An IS logic stage 32 preferentially couples the input from the secondary winding WS of pulse width modulator transformer LP42 through to the output of controller 20, via a resistor RP41. However when no pulses are received through resistor RP41, the output of modulator logic element 44 is coupled through to the output of the controller. Regulation pulses from IS logic block 32 are coupled to logic processor 52, and through positive and negative output drivers 62, 64 to Darlington pair output transistors 66, 68. Output transistors 66, 68 are operated alternately in a push-pull arrangement wherein only one is conductive at any one time. Output transistor 66 supplies current to the controller output pin via VCC and a resistor RP26, which sets the positive output current level. Output transistor 68 sinks current from output pin 14, effectively grounding the output pin of controller 20.
The output of controller 20 is coupled to the base of power transistor TP29 through a base network, including a pull-down capacitor CP24 in parallel with an impedance, such as at least one diode, and preferably a plurality of diodes DP24, DP26 and DP27. At the leading edge of a pulse at the output of controller 20, diodes DP24, DP26 and DP27 are forward biased and thus define a 3-diode drop, capacitor clamping voltage of about 2.1 volts. The diodes determine the maximum charge for capacitor CP24. At the trailing edge of a pulse at the output of controller 20, output transistor 68 grounds the more positive terminal of pull-down capacitor CP24, thus placing a negative voltage of 2.1 volts on the base of transistor TP29. The negative voltage from the accumulated charge in capacitor CP24 generates a negative base current which sweeps out the base charge in power transistor TP29. This quickly stops conduction of TP29. Inductor LP28, paralleled by a damping resistor RP28, provides current pulse shaping to the base of transistor TP29. A resistor RP29 provides base-emitter biasing. The LC network, including inductor LP28 and the transistor base capacitance, establishes the slope of the reverse base current in power transistor TP29 when the base current is to be reversed by the application of a negative voltage from capacitor CP24. Inductance in the base circuit is also responsible for certain spikes which appear in the controller output voltage (see, e.g., FIG. 5) and in the collector current (e.g., FIG. 13).
At the collector of transistor TP29, a damping arrangement is defined by diode DP29 and resistor RP31, with capacitors CP29 and CP31 being coupled in parallel with diode DP29 and resistor RP31, respectively.
In addition to the secondary winding W3, which provides power for VCC of the controller 20, other secondary windings W2, W4 and W5 provide other output voltages which are regulated by the controller, together with regulation via the B+ supply during scanning or the VCC supply in the absence of scanning. The signal on secondary winding W2 is rectified by a diode DP50 and filtered by a capacitor CP51, providing the regulated B+ output at +118 V for powering horizontal deflection circuit 88. A +19 V supply is provided by winding W4, as rectified by diode DP63 and filtered by capacitor CP64, for energizing a load, shown as resistor RL1. Winding W5 provides +24 V via a diode DP92 and a capacitor CP86 for energizing a load, shown as resistor RL2.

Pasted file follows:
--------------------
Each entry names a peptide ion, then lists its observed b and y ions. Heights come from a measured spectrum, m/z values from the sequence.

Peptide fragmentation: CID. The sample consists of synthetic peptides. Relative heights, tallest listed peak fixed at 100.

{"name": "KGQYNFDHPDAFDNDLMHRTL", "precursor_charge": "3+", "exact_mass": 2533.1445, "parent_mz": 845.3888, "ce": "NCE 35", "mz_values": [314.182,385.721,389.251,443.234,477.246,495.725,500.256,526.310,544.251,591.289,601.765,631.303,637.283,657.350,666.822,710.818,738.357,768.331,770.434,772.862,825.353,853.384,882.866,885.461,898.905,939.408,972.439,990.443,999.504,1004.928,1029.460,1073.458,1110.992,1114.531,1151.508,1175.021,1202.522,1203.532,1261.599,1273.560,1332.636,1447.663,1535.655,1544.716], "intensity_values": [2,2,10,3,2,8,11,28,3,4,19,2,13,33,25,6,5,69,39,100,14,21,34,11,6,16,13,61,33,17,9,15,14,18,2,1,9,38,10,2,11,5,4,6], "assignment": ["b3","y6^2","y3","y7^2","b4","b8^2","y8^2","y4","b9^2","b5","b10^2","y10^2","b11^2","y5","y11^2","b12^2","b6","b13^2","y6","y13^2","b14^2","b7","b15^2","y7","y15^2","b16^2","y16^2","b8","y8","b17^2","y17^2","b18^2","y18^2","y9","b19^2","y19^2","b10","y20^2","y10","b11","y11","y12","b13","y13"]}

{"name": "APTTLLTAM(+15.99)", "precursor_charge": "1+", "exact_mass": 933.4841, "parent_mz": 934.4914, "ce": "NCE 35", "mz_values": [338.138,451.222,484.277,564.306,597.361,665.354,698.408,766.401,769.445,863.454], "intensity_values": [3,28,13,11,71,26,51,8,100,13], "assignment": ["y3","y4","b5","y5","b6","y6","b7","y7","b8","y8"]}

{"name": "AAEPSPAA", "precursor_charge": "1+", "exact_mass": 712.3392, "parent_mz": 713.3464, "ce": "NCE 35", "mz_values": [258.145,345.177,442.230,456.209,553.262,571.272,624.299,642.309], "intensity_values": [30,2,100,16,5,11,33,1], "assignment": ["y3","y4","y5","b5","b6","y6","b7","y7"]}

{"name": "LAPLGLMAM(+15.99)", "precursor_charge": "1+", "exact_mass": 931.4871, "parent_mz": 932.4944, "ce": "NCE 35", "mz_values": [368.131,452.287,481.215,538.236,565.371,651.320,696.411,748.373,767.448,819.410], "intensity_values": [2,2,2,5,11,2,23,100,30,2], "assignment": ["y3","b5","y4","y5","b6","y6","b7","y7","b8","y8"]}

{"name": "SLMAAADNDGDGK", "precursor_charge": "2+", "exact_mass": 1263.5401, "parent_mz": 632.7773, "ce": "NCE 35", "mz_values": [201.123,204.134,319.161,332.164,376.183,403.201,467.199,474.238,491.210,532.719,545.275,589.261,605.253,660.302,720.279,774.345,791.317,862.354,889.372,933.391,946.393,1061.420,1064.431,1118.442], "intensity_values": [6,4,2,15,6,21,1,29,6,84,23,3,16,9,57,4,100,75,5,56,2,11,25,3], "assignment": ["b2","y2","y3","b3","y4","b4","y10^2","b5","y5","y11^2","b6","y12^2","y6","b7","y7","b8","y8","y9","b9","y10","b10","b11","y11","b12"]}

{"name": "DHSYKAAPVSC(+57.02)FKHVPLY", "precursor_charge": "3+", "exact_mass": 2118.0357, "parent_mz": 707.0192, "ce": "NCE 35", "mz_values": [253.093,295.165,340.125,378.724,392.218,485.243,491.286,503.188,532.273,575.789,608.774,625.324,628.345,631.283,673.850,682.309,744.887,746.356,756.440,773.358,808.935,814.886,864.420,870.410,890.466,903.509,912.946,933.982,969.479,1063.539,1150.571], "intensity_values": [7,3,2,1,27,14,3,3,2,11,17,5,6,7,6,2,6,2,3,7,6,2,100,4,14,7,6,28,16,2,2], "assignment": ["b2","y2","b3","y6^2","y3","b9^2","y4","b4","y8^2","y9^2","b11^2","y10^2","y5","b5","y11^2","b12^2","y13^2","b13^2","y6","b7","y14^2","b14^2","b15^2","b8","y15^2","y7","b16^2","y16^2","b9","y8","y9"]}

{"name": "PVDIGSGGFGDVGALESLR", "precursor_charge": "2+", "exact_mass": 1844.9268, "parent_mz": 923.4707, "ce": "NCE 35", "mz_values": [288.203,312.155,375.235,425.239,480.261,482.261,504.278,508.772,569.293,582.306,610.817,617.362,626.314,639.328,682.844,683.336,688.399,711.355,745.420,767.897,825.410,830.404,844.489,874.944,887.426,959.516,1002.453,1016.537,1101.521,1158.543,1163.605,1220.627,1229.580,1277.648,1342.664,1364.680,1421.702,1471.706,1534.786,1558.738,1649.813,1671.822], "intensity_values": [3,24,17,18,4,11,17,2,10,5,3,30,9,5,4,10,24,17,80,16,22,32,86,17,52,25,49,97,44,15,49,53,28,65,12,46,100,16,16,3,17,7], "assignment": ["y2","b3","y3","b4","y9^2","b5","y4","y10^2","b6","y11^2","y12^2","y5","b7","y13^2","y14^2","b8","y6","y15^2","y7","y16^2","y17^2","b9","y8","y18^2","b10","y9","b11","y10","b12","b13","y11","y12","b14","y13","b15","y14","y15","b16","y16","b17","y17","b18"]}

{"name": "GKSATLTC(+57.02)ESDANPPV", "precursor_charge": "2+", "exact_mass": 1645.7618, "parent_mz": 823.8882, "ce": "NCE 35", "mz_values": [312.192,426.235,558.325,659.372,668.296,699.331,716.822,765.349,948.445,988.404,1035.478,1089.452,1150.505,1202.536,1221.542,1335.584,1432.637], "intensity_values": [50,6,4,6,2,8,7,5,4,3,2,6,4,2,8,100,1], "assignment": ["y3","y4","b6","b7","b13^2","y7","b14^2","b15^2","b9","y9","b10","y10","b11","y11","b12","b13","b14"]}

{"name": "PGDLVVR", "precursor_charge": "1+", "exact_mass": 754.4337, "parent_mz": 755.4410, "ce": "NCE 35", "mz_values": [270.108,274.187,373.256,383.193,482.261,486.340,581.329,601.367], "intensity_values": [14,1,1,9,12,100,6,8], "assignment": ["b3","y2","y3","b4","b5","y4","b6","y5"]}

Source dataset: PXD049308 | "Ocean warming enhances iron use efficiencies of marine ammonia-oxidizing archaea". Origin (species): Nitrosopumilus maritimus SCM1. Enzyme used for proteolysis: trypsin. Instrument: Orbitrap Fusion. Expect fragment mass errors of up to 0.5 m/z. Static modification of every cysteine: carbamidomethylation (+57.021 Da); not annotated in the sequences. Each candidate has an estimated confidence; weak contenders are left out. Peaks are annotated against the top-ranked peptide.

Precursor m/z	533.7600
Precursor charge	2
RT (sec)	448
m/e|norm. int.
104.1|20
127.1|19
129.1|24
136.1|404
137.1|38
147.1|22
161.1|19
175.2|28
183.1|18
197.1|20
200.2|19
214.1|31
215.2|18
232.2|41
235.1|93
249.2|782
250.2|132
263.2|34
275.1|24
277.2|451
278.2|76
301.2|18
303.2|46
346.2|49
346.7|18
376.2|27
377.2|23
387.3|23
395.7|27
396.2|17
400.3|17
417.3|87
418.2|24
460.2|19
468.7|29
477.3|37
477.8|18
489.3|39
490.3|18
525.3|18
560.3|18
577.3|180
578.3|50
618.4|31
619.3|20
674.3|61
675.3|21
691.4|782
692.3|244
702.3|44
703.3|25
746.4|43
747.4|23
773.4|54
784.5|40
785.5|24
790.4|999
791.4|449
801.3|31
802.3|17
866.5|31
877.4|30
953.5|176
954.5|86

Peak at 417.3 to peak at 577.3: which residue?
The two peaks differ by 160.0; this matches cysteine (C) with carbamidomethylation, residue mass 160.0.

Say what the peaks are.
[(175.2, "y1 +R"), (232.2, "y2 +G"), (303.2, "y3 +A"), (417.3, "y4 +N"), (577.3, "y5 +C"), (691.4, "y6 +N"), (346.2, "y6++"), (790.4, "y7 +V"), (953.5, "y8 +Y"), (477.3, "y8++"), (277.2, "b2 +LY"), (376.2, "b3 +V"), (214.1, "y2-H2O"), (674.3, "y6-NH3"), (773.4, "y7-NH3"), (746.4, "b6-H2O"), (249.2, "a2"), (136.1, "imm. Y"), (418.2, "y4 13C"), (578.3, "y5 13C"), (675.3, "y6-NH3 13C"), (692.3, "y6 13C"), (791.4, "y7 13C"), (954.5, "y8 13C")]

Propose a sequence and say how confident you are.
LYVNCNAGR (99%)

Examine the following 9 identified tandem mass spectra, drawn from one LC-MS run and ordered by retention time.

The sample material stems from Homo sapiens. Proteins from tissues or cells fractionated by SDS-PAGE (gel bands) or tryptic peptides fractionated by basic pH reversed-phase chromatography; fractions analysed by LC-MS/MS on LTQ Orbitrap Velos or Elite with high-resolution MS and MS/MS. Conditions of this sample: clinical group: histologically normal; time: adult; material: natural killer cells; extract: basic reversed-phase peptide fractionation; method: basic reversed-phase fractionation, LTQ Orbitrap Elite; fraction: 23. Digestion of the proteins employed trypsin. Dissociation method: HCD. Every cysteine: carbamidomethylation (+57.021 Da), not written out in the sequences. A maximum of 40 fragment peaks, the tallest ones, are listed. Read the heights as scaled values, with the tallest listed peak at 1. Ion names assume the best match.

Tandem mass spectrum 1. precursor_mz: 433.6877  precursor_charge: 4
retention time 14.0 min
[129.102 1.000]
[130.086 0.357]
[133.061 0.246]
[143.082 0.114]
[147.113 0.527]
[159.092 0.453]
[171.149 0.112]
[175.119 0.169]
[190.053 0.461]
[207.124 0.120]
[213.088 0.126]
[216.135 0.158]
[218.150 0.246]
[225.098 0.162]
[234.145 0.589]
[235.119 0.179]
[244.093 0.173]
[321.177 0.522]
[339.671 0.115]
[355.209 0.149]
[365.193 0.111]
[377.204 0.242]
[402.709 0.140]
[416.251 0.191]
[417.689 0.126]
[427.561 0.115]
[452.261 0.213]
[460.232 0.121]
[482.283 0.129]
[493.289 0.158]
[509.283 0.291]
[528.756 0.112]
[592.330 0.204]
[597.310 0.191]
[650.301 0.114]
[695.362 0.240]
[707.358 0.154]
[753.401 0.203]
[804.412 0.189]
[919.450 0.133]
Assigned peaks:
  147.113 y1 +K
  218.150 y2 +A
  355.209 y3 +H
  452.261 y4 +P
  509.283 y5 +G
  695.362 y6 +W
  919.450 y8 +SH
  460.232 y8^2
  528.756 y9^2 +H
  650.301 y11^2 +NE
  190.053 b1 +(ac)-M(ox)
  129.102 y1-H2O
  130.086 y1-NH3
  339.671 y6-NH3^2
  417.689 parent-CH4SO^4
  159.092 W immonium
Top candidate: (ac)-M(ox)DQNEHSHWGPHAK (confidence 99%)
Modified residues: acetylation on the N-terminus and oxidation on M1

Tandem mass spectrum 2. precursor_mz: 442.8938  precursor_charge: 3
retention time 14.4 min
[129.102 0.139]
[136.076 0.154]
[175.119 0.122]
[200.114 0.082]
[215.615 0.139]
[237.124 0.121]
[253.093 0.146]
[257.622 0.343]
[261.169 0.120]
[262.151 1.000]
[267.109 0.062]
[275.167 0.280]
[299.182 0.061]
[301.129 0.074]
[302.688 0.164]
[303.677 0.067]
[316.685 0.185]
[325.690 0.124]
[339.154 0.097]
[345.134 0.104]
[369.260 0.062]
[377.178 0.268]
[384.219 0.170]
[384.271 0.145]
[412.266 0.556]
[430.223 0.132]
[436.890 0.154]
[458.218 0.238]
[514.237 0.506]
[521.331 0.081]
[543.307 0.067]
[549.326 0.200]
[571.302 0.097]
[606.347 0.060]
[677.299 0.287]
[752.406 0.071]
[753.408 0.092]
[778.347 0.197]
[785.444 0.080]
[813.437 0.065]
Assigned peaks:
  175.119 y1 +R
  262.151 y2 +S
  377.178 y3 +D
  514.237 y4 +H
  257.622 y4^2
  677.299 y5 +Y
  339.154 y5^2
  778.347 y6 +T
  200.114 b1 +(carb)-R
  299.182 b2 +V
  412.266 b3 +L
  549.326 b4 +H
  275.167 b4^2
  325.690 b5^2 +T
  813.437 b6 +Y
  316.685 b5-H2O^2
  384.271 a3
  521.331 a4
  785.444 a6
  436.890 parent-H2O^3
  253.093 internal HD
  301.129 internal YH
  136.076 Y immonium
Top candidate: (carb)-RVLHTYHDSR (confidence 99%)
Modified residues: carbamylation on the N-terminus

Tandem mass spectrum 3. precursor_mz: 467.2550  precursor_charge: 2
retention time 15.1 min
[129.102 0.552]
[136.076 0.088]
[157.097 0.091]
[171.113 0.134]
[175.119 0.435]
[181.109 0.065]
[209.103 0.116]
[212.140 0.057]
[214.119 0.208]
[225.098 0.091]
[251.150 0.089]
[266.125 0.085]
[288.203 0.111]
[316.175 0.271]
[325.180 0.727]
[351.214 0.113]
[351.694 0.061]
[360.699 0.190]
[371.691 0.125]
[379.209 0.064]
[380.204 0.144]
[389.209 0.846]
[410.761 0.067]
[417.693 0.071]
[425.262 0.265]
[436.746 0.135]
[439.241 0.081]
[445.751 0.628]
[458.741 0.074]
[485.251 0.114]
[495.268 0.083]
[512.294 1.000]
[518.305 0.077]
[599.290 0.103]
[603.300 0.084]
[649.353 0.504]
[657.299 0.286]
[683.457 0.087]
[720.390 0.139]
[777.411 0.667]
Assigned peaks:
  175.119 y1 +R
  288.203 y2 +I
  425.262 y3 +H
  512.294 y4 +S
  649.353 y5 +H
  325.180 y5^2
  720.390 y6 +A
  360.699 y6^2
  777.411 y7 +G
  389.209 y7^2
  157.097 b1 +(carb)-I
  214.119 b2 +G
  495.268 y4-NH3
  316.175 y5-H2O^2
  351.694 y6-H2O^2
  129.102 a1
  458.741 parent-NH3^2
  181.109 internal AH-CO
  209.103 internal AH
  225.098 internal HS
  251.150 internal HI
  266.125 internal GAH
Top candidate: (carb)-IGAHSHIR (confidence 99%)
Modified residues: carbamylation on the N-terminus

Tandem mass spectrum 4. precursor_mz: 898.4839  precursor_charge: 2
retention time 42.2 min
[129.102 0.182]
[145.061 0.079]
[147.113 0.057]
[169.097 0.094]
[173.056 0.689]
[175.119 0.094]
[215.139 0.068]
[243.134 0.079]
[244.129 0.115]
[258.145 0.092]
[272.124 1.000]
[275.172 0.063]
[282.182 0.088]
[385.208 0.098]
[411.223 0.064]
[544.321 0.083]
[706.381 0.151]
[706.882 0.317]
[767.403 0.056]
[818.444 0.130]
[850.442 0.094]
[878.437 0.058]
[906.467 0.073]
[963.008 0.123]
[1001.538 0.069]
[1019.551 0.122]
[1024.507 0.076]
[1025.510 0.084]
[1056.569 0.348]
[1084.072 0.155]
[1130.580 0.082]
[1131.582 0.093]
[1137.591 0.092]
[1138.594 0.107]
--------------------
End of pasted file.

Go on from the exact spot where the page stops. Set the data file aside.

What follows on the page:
The output voltages at all the secondary windings of power transformer LP36 are regulated together with regulation of VCC by controller 20. Since controller 20 operates in both the run mode and the standby mode, the secondary supplies including the B+ voltage are always generated. The +19 V supply is further regulated to +5 V by a regulator 26, for providing a stable supply voltage to microprocessor 82, notwithstanding the rise and fall of VCC during standby in the burst mode of controller 20.
According to an inventive feature, the positive terminal of the pull-down capacitor CP24 is coupled to the unregulated input voltage VIN. The unregulated voltage VIN appears as soon as the circuit is coupled to the AC mains, i.e., before controller 20 begins to output pulses. The timing diagrams of FIGS. 2-9 illustrate steady state circuit conditions in the standby mode of the television receiver, when the controller 20 operates in its burst mode. FIGS. 10-20 illustrate circuit conditions following plug-in startup, i.e., initial connection of power to AC mains 22. All the figures represent idealized traces of the respective signals, with certain noise and coupling effects omitted for clarity.
The output pulse VCON of controller 20 goes high at time t1 of FIG. 5, and remains high until time t2, when the output drops essentially to ground. As seen in FIGS. 2 and 7, the voltage at the base of power transistor TP29, however, remains high following the trailing edge of the controller pulse at t2 due to the base charge in the power transistor TP29. As a result, transistor TP29 continues to conduct collector current in saturation following time t2.